I put the car in gear and back up before flicking her a look. “You’re direct.”
“I guess you could say I like directness probably as much as you like control.”
“In ten minutes you think you have me figured out?” I challenge.
“In ten minutes you think you have me figured out?” she counters.
I pull into to the payment line and cut her a sideways glance. “Who said I was trying?”
“Right.” Her lips twitch. “Of course you aren’t.”
“Spare me the effort,” I say. “Tell me about yourself.”
She shrugs. “Like what?”
“Where’s your family? Do you have siblings?”
“My family is here and I have two brothers, both of whom work for the family business.”
“Which is what?”
“My parents own Arial.”
I barely contain my surprise. “The monster technology company?”
I’m instantly concerned. No wonder she’s fearless. She doesn’t have to work or make a sale. Her family is why she has a Mercedes.
Has my mother’s illness caused her to make rash staffing decisions? I discard that idea. She just found out about her cancer a few days ago. I hope. Has she known longer and not told me? Is the cancer worse than she’s let on?
“. . . and I really like it,” Crystal says. “What about you?”
I shake off my thoughts. “Sorry. You like what?”
“I’ve lived here my whole life. I love New York. How about you?”
“I grew up here,” I reply absently. “Why exactly are you working for us and not Arial?”
“Aside from technology boring me to no end, I don’t want to ride my family’s coattails. I need my own life and my own achievements. And I need to do something I love. I love art and Riptide. And I love your mother. If ever there was a woman who can rule in a male-dominated world, it’s her.”
There was a quality sure to impress my mother. A woman set to make the world hers, not his, whoever he might be. Exactly what I don’t like, and everything she does like. “How long have you been at Riptide?”
Which explains why I didn’t meet her on my last trip. “Tell me about those three weeks.”
We spend the rest of the drive talking about Riptide and her impressive coordination of the upcoming auction. I absorb myself in what she’s saying, and by the time we pull into the hospital garage, Crystal has successfully distracted me from thinking about the dreaded moment when I see my mother and face the reality I’ve never wanted to face: she’s not indestructible. It hits me now like a block of ice, and I feel frozen to the soul.
I turn off the car and the lights slowly dim. Darkness settles around us, but I don’t move. Silence fills the car before Crystal softly says, “She’ll be okay,” and her palm lightly settles on my shoulder, a warmth spreading through my body that I cannot fight, any more than I can bring myself to remove her hand. I let her touch me. I never let anyone touch me.
I grunt. “Right. Because she won’t have it any other way.” I mean it to come out a joke, but it comes out as grim as I feel. I open the door, not sure why I’ve let this woman I barely know see emotions I try never to feel, let alone allow anyone to experience with me.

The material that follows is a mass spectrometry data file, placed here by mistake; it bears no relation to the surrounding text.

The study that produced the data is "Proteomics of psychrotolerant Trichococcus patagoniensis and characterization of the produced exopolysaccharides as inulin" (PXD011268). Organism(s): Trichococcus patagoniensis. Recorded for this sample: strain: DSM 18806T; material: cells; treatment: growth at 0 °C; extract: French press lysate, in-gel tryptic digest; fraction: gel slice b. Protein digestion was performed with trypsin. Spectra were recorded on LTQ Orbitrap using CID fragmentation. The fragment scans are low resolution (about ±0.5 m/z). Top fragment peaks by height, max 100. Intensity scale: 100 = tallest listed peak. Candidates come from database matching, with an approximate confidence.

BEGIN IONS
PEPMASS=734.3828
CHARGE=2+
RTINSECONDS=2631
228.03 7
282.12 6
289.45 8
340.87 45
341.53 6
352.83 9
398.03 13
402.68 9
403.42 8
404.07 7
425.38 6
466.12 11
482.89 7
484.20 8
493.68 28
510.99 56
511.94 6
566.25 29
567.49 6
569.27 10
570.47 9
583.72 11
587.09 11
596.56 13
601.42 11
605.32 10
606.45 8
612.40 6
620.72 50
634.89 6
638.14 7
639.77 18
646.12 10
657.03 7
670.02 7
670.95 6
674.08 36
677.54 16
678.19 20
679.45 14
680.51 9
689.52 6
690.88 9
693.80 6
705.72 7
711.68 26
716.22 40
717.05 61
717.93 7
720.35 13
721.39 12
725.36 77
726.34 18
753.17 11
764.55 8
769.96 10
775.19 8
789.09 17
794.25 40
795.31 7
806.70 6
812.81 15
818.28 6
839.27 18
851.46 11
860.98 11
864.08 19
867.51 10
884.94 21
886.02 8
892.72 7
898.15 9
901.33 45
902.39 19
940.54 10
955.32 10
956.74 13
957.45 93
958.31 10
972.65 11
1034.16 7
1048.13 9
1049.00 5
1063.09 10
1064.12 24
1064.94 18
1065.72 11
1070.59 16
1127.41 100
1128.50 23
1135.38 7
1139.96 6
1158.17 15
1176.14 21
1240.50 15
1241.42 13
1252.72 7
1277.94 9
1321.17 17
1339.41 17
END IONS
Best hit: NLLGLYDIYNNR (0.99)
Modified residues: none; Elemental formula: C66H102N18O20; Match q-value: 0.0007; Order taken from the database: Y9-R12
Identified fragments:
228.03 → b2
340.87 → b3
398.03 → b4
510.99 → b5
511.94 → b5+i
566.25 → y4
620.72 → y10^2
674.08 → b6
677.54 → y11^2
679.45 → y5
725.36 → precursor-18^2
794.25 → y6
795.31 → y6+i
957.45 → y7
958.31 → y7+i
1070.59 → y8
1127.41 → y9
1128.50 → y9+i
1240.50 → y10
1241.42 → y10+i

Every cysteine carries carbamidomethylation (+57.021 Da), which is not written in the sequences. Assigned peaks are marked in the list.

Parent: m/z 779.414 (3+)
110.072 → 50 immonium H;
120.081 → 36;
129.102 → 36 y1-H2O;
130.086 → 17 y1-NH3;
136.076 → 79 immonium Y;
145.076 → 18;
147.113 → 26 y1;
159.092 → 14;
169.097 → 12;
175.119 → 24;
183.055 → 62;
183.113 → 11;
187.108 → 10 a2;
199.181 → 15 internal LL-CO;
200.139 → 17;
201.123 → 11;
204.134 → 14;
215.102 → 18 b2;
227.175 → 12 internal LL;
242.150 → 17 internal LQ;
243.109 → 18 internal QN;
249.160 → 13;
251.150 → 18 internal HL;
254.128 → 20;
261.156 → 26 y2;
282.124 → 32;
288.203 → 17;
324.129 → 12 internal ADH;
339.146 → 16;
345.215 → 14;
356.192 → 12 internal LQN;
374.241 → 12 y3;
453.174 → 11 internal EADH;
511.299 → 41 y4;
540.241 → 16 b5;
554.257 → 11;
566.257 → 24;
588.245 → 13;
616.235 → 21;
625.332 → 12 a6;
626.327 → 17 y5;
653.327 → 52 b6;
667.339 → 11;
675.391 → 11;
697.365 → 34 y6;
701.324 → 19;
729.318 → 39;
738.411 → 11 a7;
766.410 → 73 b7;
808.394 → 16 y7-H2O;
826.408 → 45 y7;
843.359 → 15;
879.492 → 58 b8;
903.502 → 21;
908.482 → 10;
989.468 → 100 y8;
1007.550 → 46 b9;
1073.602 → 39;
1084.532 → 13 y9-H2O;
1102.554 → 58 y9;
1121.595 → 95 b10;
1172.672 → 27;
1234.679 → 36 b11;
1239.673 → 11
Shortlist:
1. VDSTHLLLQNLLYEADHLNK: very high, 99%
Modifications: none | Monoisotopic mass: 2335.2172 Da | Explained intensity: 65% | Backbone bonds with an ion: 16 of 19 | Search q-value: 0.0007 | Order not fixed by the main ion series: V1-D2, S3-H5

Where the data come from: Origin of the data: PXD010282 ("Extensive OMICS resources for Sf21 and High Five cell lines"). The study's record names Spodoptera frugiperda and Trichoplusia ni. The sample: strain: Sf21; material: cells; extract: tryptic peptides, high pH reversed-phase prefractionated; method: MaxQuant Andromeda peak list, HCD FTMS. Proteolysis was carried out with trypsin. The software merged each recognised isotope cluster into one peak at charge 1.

Almost instantly she’s by my side, with an oversized purse half her size on her shoulder. I guess her to be all of five feet two, minus the four-inch heels she manages with practiced ease. “What hotel are you in?” she asks, smartly dropping the topic of my mother.
“The Omni off Madison.”
“Good choice,” she approves. “Close to Riptide and out of the Times Square crush.”
She astounds me. Not only do I not ask for people’s approval, they usually don’t offer it voluntarily. But for reasons I don’t understand, I don’t tell her so. I just don’t seem to have it in me to care who’s on top right now.
When I enter the hospital room, I find my mother sitting up in the bed with her back to me, arguing with my father. “You give his arm too much credit. He needs the cool calm that Mark had on the mound to be a real player.”
The reference to a past I don’t want to remember, or announce to Crystal, makes me quickly change the topic. “Are you telling Dad how to run his ball team again, Mom?”
My mother turns around, her long blond hair bouncing with the curls she meticulously creates each morning, her blue eyes lighting on me. “Mark!” She holds her arms open and I go to her, sitting on the bed to wrap her in a hug. Over her shoulder, my gaze meets my father’s worried one. His light brown hair is rumpled and strain is etched in his features, the lines framing his steely gray eyes deeper than they were a month ago. He’s shaken, which shakes me, but I don’t show it. They need me to be the rock I’ve always been.
My mother pulls back to inspect me, as she always does. She looks good, still ten years younger than her fifty-five years, and as strikingly beautiful as ever. How can she have cancer? How can she be in this bed?
“And for your information, son,” she scolds, “I’m looking out for your father. I want him to get the seven division championships in a row he hopes for, and he won’t get it with his present pitcher.” She turns to my father. “Steven, I insist you show Mark the practice tapes. He’ll see what I mean.”